A few short hours after our return from site exposure came the adoption ceremony. Just a bit of background on this – the bulk of PST (pre-service training) is spent living with a host family in town. The host families have many responsibilities beyond housing and feeding the volunteers. They must also teach us how to cook, clean, speak, wash clothes, shop, and generally get us ready to be somewhat self sufficient before we go to our post. Peace Corps believes strongly in this approach to cultural training, and the host families themselves love being participants in helping the volunteers prepare for service.
The home stay program kicks off with an event held at the training center – the Adoption Ceremony. All the families come and seat themselves under an awning facing the main building. Meanwhile, the volunteers are all seated in two rows facing the families. One by one, each host family is called to the front, and matched with their volunteer. This sounds like a boring process, but it is not. Some of the families dance their way to the front, some pretend that they are about to give birth, and the whole event is a very spirited affair. When the volunteer is called, generally there is jumping and hugging with the family, and it’s all very heart warming.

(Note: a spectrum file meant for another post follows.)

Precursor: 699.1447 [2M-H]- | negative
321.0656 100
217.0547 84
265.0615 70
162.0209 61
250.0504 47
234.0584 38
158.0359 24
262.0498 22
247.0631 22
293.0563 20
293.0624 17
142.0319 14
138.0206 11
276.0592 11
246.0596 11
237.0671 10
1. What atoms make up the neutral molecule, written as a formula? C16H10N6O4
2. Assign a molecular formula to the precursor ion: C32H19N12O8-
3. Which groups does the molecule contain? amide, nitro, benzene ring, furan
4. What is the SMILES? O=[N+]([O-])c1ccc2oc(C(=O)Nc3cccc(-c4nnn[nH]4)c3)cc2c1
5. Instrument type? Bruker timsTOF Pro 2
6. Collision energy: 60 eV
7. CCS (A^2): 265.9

Amy and I were advised ahead of time that we would be staying with the same host family, which was fantastic news – as this was not a given. Our names were called near the end of the ceremony. It was a strange sensation – meeting the person with whom you will live for the next three months. However, our host family has been incredibly welcoming, right from the start.
Our host mother’s name is Comfort, and we are the 5th and 6th volunteers she has hosted. After the hugging in front of everyone, we sat down and thanked her for adopting us. She responded by thanking us for being her children. We asked what we should call her – Comfort? Host-mom? She told us “you call me mom! All my children call me mom.” We immediately felt right at home, and can’t wait to learn all that this family has to teach us.